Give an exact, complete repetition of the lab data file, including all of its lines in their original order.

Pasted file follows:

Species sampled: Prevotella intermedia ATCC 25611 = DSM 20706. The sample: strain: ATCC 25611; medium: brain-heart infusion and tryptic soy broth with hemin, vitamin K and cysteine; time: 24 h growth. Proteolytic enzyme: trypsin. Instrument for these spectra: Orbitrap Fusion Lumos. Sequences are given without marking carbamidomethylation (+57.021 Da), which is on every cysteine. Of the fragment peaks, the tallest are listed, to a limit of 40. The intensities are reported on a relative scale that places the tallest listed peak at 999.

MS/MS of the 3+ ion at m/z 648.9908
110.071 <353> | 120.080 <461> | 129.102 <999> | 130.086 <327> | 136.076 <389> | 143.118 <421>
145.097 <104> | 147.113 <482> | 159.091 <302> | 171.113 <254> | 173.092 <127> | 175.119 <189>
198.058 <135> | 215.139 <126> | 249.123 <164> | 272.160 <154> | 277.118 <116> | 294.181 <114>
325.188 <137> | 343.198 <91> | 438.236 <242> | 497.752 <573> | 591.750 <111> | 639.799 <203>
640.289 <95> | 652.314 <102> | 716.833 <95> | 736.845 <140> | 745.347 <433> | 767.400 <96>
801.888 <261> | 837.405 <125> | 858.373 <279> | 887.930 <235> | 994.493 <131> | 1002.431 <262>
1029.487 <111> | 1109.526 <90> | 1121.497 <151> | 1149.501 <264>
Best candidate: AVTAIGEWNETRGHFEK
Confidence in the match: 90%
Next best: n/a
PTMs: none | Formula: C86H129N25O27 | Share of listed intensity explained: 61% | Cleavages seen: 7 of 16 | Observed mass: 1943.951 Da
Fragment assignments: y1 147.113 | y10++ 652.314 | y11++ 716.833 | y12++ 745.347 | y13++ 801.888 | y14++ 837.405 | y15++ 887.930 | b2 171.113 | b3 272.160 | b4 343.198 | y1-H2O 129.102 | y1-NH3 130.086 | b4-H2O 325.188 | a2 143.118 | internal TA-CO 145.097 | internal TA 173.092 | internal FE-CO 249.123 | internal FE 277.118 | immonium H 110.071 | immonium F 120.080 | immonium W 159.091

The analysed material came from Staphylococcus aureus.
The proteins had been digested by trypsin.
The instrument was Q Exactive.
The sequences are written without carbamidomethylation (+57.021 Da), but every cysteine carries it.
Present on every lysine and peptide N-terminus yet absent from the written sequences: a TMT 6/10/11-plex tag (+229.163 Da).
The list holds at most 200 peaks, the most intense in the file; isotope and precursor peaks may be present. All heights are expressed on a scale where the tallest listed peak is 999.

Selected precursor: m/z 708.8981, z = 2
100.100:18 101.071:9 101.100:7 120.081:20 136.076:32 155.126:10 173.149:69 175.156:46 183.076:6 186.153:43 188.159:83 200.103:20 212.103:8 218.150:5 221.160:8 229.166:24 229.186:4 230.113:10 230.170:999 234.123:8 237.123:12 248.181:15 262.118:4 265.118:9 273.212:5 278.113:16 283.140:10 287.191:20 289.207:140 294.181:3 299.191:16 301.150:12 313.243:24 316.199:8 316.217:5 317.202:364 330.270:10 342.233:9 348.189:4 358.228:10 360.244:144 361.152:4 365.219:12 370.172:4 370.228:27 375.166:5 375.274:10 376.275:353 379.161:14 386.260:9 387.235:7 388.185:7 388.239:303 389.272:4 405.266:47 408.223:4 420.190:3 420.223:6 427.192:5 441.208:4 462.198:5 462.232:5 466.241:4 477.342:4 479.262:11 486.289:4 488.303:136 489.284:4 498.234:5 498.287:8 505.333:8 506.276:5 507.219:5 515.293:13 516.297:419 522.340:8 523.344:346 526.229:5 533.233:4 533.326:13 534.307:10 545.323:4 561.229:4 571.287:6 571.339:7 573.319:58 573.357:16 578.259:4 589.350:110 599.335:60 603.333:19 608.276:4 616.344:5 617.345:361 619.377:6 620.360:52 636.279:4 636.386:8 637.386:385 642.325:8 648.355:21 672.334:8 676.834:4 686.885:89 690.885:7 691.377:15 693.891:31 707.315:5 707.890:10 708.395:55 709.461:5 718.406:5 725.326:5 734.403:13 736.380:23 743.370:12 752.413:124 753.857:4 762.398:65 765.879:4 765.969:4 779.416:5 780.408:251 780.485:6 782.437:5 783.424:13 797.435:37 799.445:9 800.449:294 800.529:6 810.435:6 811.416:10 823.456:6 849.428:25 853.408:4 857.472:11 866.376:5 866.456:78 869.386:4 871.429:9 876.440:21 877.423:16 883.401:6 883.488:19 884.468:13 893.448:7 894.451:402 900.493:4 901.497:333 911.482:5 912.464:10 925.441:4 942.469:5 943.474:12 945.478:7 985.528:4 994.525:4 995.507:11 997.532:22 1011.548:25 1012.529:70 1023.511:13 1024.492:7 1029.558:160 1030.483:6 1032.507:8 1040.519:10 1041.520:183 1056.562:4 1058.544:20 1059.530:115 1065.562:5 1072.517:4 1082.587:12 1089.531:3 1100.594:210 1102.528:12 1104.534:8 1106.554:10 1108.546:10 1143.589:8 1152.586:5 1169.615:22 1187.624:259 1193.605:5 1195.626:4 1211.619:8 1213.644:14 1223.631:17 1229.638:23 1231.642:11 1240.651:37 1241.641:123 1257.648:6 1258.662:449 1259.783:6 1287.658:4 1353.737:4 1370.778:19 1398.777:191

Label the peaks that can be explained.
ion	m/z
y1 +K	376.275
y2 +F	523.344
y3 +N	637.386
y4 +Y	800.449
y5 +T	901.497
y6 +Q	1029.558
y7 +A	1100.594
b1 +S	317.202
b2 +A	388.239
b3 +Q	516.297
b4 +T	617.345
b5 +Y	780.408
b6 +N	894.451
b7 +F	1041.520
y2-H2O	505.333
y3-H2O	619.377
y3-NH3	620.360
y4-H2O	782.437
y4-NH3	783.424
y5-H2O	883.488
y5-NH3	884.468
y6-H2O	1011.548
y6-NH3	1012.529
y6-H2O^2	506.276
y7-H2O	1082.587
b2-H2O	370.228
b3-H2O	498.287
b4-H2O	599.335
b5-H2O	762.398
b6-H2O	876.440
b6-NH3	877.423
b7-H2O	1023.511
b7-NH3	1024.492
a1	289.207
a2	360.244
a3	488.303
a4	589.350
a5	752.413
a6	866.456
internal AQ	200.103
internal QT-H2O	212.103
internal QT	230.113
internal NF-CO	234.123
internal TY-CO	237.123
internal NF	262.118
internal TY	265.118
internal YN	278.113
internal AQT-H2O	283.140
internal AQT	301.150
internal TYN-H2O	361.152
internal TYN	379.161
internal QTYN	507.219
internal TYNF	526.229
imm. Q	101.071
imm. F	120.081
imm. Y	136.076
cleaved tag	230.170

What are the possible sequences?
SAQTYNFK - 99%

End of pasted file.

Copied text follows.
Species sampled: Prevotella intermedia ATCC 25611 = DSM 20706. The sample: strain: ATCC 25611; medium: brain-heart infusion and tryptic soy broth with hemin, vitamin K and cysteine; time: 24 h growth. Proteolytic enzyme: trypsin. Instrument for these spectra: Orbitrap Fusion Lumos. Sequences are given without marking carbamidomethylation (+57.021 Da), which is on every cysteine. Of the fragment peaks, the tallest are listed, to a limit of 40. The intensities are reported on a relative scale that places the tallest listed peak at 999.

MS/MS of the 3+ ion at m/z 648.9908
110.071 <353> | 120.080 <461> | 129.102 <999> | 130.086 <327> | 136.076 <389> | 143.118 <421>
145.097 <104> | 147.113 <482> | 159.091 <302> | 171.113 <254> | 173.092 <127> | 175.119 <189>
198.058 <135> | 215.139 <126> | 249.123 <164> | 272.160 <154> | 277.118 <116> | 294.181 <114>
325.188 <137> | 343.198 <91> | 438.236 <242> | 497.752 <573> | 591.750 <111> | 639.799 <203>
640.289 <95> | 652.314 <102> | 716.833 <95> | 736.845 <140> | 745.347 <433> | 767.400 <96>
801.888 <261> | 837.405 <125> | 858.373 <279> | 887.930 <235> | 994.493 <131> | 1002.431 <262>
1029.487 <111> | 1109.526 <90> | 1121.497 <151> | 1149.501 <264>
Best candidate: AVTAIGEWNETRGHFEK
Confidence in the match: 90%
Next best: n/a
PTMs: none | Formula: C86H129N25O27 | Share of listed intensity explained: 61% | Cleavages seen: 7 of 16 | Observed mass: 1943.951 Da
Fragment assignments: y1 147.113 | y10++ 652.314 | y11++ 716.833 | y12++ 745.347 | y13++ 801.888 | y14++ 837.405 | y15++ 887.930 | b2 171.113 | b3 272.160 | b4 343.198 | y1-H2O 129.102 | y1-NH3 130.086 | b4-H2O 325.188 | a2 143.118 | internal TA-CO 145.097 | internal TA 173.092 | internal FE-CO 249.123 | internal FE 277.118 | immonium H 110.071 | immonium F 120.080 | immonium W 159.091

The analysed material came from Staphylococcus aureus.
The proteins had been digested by trypsin.
The instrument was Q Exactive.
The sequences are written without carbamidomethylation (+57.021 Da), but every cysteine carries it.
Present on every lysine and peptide N-terminus yet absent from the written sequences: a TMT 6/10/11-plex tag (+229.163 Da).
The list holds at most 200 peaks, the most intense in the file; isotope and precursor peaks may be present. All heights are expressed on a scale where the tallest listed peak is 999.

Selected precursor: m/z 708.8981, z = 2
100.100:18 101.071:9 101.100:7 120.081:20 136.076:32 155.126:10 173.149:69 175.156:46 183.076:6 186.153:43 188.159:83 200.103:20 212.103:8 218.150:5 221.160:8 229.166:24 229.186:4 230.113:10 230.170:999 234.123:8 237.123:12 248.181:15 262.118:4 265.118:9 273.212:5 278.113:16 283.140:10 287.191:20 289.207:140 294.181:3 299.191:16 301.150:12 313.243:24 316.199:8 316.217:5 317.202:364 330.270:10 342.233:9 348.189:4 358.228:10 360.244:144 361.152:4 365.219:12 370.172:4 370.228:27 375.166:5 375.274:10 376.275:353 379.161:14 386.260:9 387.235:7 388.185:7 388.239:303 389.272:4 405.266:47 408.223:4 420.190:3 420.223:6 427.192:5 441.208:4 462.198:5 462.232:5 466.241:4 477.342:4 479.262:11 486.289:4 488.303:136 489.284:4 498.234:5 498.287:8 505.333:8 506.276:5 507.219:5 515.293:13 516.297:419 522.340:8 523.344:346 526.229:5 533.233:4 533.326:13 534.307:10 545.323:4 561.229:4 571.287:6 571.339:7 573.319:58 573.357:16 578.259:4 589.350:110 599.335:60 603.333:19 608.276:4 616.344:5 617.345:361 619.377:6 620.360:52 636.279:4 636.386:8 637.386:385 642.325:8 648.355:21 672.334:8 676.834:4 686.885:89 690.885:7 691.377:15 693.891:31 707.315:5 707.890:10 708.395:55 709.461:5 718.406:5 725.326:5 734.403:13 736.380:23 743.370:12 752.413:124 753.857:4 762.398:65 765.879:4 765.969:4 779.416:5 780.408:251 780.485:6 782.437:5 783.424:13 797.435:37 799.445:9 800.449:294 800.529:6 810.435:6 811.416:10 823.456:6 849.428:25 853.408:4 857.472:11 866.376:5 866.456:78 869.386:4 871.429:9 876.440:21 877.423:16 883.401:6 883.488:19 884.468:13 893.448:7 894.451:402 900.493:4 901.497:333 911.482:5 912.464:10 925.441:4 942.469:5 943.474:12 945.478:7 985.528:4 994.525:4 995.507:11 997.532:22 1011.548:25 1012.529:70 1023.511:13 1024.492:7 1029.558:160 1030.483:6 1032.507:8 1040.519:10 1041.520:183 1056.562:4 1058.544:20 1059.530:115 1065.562:5 1072.517:4 1082.587:12 1089.531:3 1100.594:210 1102.528:12 1104.534:8 1106.554:10 1108.546:10 1143.589:8 1152.586:5 1169.615:22 1187.624:259 1193.605:5 1195.626:4 1211.619:8 1213.644:14 1223.631:17 1229.638:23 1231.642:11 1240.651:37 1241.641:123 1257.648:6 1258.662:449 1259.783:6 1287.658:4 1353.737:4 1370.778:19 1398.777:191

Label the peaks that can be explained.
ion	m/z
y1 +K	376.275
y2 +F	523.344
y3 +N	637.386
y4 +Y	800.449
y5 +T	901.497
y6 +Q	1029.558
y7 +A	1100.594
b1 +S	317.202
b2 +A	388.239
b3 +Q	516.297
b4 +T	617.345
b5 +Y	780.408
b6 +N	894.451
b7 +F	1041.520
y2-H2O	505.333
y3-H2O	619.377
y3-NH3	620.360
y4-H2O	782.437
y4-NH3	783.424
y5-H2O	883.488
y5-NH3	884.468
y6-H2O	1011.548
y6-NH3	1012.529
y6-H2O^2	506.276
y7-H2O	1082.587
b2-H2O	370.228
b3-H2O	498.287
b4-H2O	599.335
b5-H2O	762.398
b6-H2O	876.440
b6-NH3	877.423
b7-H2O	1023.511
b7-NH3	1024.492
a1	289.207
a2	360.244
a3	488.303
a4	589.350
a5	752.413
a6	866.456
internal AQ	200.103
internal QT-H2O	212.103
internal QT	230.113
internal NF-CO	234.123
internal TY-CO	237.123
internal NF	262.118
internal TY	265.118
internal YN	278.113
internal AQT-H2O	283.140
internal AQT	301.150
internal TYN-H2O	361.152
internal TYN	379.161
internal QTYN	507.219
internal TYNF	526.229
imm. Q	101.071
imm. F	120.081
imm. Y	136.076
cleaved tag	230.170

What are the possible sequences?
SAQTYNFK - 99%